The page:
In the binational study conducted during the early months of the pandemic, researchers examined the influence of fear of COVID-19 on several social and cognitive factors among 565 adults living in Italy and the US.
The greater effect coronavirus fears had on an individual, the more likely they were to:
- misidentify and spread false or misleading information;
- accept unverified information and share it, regardless of accuracy; and
- believe untrue existential statements to be profound.
The researchers also analyzed participants’ propensity for polarized or “black-or-white” thinking and xenophobia, among other factors. The study showed that fear of the coronavirus influenced participants to engage in such rigid forms of thinking, and individuals who scored high on the polarization scale were less likely to detect misinformation and more likely to have poor problem-solving and analytical skills.
“Fear makes you a closed-minded judge.”
“Fear is one of the most powerful emotions we have, and while it’s very useful for our survival, it has a significant impact on the ‘infodemic’ we are witnessing worldwide,” says lead author Carola Salvi, a research scientist in the psychiatry and behavioral sciences department at Dell Medical School at the University of Texas at Austin.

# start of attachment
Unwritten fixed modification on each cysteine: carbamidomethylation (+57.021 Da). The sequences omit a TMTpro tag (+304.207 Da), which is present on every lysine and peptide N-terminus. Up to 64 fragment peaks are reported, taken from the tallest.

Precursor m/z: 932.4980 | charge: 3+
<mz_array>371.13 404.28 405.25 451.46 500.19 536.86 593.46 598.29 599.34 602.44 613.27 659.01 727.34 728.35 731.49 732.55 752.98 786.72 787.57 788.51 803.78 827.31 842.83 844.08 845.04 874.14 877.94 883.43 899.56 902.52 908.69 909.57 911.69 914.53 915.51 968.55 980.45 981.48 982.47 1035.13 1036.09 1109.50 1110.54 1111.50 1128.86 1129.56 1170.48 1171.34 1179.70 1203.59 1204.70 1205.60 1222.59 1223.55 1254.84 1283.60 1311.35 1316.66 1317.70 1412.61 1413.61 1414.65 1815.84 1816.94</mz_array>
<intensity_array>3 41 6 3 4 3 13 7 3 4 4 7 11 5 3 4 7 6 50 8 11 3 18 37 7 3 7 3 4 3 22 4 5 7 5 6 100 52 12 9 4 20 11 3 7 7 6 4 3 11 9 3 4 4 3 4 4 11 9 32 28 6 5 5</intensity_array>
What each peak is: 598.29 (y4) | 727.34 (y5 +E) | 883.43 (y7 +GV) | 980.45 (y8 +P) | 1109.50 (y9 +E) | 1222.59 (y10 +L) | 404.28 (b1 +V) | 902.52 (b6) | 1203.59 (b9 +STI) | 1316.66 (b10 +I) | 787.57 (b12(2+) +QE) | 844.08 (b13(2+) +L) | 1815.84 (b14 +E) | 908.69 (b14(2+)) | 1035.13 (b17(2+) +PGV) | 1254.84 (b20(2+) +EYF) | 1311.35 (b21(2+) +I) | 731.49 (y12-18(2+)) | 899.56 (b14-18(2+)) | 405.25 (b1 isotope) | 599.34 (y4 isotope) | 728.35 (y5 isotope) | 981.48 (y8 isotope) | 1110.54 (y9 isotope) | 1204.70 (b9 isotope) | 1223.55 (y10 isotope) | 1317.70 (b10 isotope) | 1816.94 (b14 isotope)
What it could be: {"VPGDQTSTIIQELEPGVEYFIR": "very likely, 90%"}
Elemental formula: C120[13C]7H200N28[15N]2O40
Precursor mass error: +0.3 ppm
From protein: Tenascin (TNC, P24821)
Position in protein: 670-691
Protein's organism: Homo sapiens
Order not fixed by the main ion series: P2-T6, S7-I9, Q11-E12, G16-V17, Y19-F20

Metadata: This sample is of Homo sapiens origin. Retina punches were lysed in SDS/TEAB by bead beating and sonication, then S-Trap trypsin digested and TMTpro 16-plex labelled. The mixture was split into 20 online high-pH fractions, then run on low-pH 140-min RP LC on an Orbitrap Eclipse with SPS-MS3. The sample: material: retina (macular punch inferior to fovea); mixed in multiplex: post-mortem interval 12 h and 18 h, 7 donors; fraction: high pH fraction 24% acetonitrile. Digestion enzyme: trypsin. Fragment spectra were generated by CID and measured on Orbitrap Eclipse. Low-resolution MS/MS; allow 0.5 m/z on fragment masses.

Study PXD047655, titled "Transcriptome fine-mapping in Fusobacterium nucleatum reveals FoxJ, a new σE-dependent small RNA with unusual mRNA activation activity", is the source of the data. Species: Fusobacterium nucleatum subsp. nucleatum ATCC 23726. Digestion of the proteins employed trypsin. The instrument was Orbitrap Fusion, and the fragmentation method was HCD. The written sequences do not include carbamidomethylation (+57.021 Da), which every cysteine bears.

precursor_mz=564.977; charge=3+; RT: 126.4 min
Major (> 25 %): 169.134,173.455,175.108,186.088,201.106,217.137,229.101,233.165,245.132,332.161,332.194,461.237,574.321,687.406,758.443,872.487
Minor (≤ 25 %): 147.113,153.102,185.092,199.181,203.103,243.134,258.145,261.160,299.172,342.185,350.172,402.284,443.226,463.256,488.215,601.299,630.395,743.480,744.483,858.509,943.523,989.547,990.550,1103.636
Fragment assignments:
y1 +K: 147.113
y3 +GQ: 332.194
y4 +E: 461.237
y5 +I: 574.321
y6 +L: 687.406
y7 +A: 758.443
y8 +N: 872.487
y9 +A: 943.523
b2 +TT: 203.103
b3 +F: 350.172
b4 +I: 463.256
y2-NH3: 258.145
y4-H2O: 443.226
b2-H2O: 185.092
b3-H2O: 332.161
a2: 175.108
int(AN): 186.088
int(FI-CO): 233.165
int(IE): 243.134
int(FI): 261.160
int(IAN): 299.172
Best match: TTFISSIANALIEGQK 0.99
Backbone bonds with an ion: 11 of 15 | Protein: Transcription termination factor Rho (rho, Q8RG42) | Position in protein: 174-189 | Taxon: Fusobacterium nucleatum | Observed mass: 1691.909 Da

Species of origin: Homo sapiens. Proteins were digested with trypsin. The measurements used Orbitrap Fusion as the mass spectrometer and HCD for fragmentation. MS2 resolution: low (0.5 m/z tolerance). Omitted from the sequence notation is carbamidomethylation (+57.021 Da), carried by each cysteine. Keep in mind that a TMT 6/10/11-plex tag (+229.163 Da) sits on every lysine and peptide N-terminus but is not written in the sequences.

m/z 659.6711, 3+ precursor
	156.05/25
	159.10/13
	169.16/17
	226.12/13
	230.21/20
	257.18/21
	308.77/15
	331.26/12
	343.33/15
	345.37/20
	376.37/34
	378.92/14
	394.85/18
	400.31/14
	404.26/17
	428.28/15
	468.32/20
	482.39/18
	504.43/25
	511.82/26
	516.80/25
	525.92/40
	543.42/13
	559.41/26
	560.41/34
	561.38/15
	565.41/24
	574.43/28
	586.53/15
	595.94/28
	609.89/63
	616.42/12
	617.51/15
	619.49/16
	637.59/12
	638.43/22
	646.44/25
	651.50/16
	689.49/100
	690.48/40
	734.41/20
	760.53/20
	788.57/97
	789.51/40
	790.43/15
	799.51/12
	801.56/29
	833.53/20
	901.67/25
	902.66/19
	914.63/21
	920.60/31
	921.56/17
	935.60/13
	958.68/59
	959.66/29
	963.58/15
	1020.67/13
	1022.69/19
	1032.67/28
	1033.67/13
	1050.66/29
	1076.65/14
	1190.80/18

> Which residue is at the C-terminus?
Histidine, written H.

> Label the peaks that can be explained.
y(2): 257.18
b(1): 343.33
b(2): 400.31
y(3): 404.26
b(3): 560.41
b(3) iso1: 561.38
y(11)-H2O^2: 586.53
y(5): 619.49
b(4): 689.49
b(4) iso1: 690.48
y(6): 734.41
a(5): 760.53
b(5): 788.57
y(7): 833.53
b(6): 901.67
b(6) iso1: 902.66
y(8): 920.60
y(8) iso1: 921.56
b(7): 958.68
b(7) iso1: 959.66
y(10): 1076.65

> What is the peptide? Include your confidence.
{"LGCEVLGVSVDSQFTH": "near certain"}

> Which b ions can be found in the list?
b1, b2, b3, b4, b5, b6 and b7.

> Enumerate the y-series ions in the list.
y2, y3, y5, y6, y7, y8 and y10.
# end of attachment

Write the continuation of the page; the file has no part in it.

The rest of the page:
Participants in the study responded to an extensive online survey conducted during March and April of 2020 at the peak of the initial spread of the virus. In addition to queries about their beliefs and experiences with COVID-19, respondents answered questions about the accuracy of real and fake news articles created by the researchers. They were also tested on their likelihood to overestimate the value of certain statements, they solved puzzles, and they answered logic problems to test their reasoning skills.
“In times of uncertainty, people often seek out information to help alleviate fear, possibly leaving them vulnerable to false information,” Salvi says.
At the beginning of the pandemic when information about COVID-19 was sparse and the world suddenly felt unstable, the positive association between coronavirus fears and the likelihood to believe and spread misinformation makes sense, Salvi says.
“Humans have a natural tendency to reduce their own fear and anxiety by looking for any information available,” she says. “They also want to feel more in control of their lives, which is probably why we saw that people who were more afraid about coronavirus started overestimating the value of seemingly profound statements that really weren’t so meaningful.”
Fear of COVID-19 also had some positive effects, according to the study. Greater fear was associated with participants seeking out information about the virus, efforts to avoid infection, and a desire to share real news with others.
“Fear makes you a closed-minded judge,” says Salvi, who warns against sharing information if there’s a question of its accuracy. She recommends a careful approach when consuming news media, with an acute awareness of the power emotions can have on humans’ ability to remain rational in the face of fear.
The research appears in the journal Frontiers in Communication.
Additional researchers from the Università Cattolica del Sacro Cuore in Milan, Italy contributed to the work, which received support from The Creativity Post.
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